Incident Management - Logging
All incidents must be fully logged and date/time stamped, regardless of whether they are raised through a Service Desk telephone call or whether automatically detected via an event alert.
Note: If Service Desk and/or support staff visit the customers to deal with one incident, they may be asked to deal with further incidents 'while they are there'. It is important that if this is done, a separate Incident Record is logged for each additional incident handled - to ensure that a historical record is kept and credit is given for the work undertaken.
All relevant information relating to the nature of the incident must be logged so that a full historical record is maintained - and so that if the incident has to be referred to other support group(s), they will have all relevant information to hand to assist them.
The information needed for each incident is likely to include:
- Unique reference number
- Incident categorization (often broken down into between two and four levels of sub-categories)
- Incident urgency
- Incident impact
- Incident prioritization
- Date/time recorded
- Name/ID of the person and/or group recording the incident
- Method of notification (telephone, automatic, e-mail, in person, etc.)
- Name/department/phone/location of user
- Call-back method (telephone, mail, etc.)
- Description of symptoms
- Incident status (active, waiting, closed, etc.)
- Related CI
- Support group/person to which the incident is allocated
- Related problem/Known Error
- Activities undertaken to resolve the incident
- Resolution date and time
- Closure category
- Closure date and time.
If the Service Desk does not work 24/7 and responsibility for first-line incident logging and handling passes to another group, such as IT Operations or Network Support, out of Service Desk hours, then these staff need to be equally rigorous about logging of incident details. Full training and awareness needs to be provided to such staff on this issue.
Part of the initial logging must be to allocate suitable incident categorization coding so that the exact type of the call is recorded. This will be important later when looking at incident types/frequencies to establish trends for use in Problem Management, Supplier Management and other ITSM activities.
Please note that the check for Service Requests in this process does not imply that Service Requests are incidents. This is simply recognition of the fact that Service Requests are sometimes incorrectly logged as incidents (e.g. a user incorrectly enters the request as an incident from the web interface). This check will detect any such requests and ensure that they are passed to the Request Fulfilment process.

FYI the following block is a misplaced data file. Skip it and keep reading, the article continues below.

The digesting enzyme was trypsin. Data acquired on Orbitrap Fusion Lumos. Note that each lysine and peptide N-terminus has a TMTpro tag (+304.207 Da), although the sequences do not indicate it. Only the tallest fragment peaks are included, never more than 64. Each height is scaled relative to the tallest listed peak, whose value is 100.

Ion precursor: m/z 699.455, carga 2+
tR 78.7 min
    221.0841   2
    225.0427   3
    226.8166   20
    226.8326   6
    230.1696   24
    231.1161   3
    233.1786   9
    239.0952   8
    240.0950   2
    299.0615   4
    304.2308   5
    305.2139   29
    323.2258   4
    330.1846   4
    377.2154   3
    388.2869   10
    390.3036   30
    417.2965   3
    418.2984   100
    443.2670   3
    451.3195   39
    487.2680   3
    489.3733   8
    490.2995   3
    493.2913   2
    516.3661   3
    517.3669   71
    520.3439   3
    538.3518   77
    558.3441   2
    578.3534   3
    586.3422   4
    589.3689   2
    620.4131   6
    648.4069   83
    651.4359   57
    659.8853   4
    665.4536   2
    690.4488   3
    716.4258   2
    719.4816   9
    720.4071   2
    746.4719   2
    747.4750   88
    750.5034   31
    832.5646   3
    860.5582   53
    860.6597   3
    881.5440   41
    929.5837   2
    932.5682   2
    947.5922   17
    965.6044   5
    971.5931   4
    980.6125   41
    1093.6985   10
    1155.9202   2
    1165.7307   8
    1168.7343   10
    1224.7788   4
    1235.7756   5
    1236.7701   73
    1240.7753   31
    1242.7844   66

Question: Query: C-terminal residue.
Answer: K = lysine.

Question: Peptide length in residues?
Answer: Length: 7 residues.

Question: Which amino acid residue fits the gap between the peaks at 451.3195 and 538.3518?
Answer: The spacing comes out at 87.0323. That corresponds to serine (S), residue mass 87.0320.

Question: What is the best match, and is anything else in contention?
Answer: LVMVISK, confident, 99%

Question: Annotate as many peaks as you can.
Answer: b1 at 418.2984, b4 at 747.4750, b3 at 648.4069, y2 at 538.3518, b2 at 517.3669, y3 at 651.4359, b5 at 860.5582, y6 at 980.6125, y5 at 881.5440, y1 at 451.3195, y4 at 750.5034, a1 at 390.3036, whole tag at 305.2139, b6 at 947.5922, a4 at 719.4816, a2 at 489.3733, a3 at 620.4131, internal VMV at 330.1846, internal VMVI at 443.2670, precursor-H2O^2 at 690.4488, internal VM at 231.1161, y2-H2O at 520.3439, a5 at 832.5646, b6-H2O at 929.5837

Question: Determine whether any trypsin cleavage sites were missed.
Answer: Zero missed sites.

Multi-level categorization is available in most tools - usually to three or four levels of granularity. All organizations are unique and it is therefore difficult to give generic guidance on the categories an organization should use, particularly at the lower levels. However, there is a technique that can be used to assist an organization to achieve a correct and complete set of categories - if they are starting from scratch! The steps involve:
- Hold a brainstorming session among the relevant support groups, involving the SD Supervisor and Incident and Problem Managers.
- Use this session to decide the 'best guess' top-level categories - and include an 'other' category. Set up the relevant logging tools to use these categories for a trial period.
- Use the categories for a short trial period (long enough for several hundred incidents to fall into each category, but not too long that an analysis will take too long to perform).
- Perform an analysis of the incidents logged during the trial period. The number of incidents logged in each higher-level category will confirm whether the categories are worth having - and a more detailed analysis of the 'other' category should allow identification of any additional higherlevel categories that will be needed.
- A breakdown analysis of the incidents within each higher-level category should be used to decide the lower-level categories that will be required.
- Review and repeat these activities after a further period - of, say, one to three months - and again regularly to ensure that they remain relevant. Be aware that any significant changes to categorization may cause some difficulties for incident trending or management reporting - so they should be stabilized unless changes are genuinely required.
If an existing categorization scheme is in use, but it is not thought to be working satisfactorily, the basic idea of the technique suggested above can be used to review and amend the existing scheme.
NOTE: Sometimes the details available at the time an incident is logged may be incomplete, misleading or incorrect. It is therefore important that the categorization of the incident is checked, and updated if necessary, at call closure time (in a separate closure categorization field, so as not to corrupt the original categorization)
Other ITIL Processes
- Configuration Management
- Service Desk Management
- Incident & Problem Management
- Change Management
- Release Management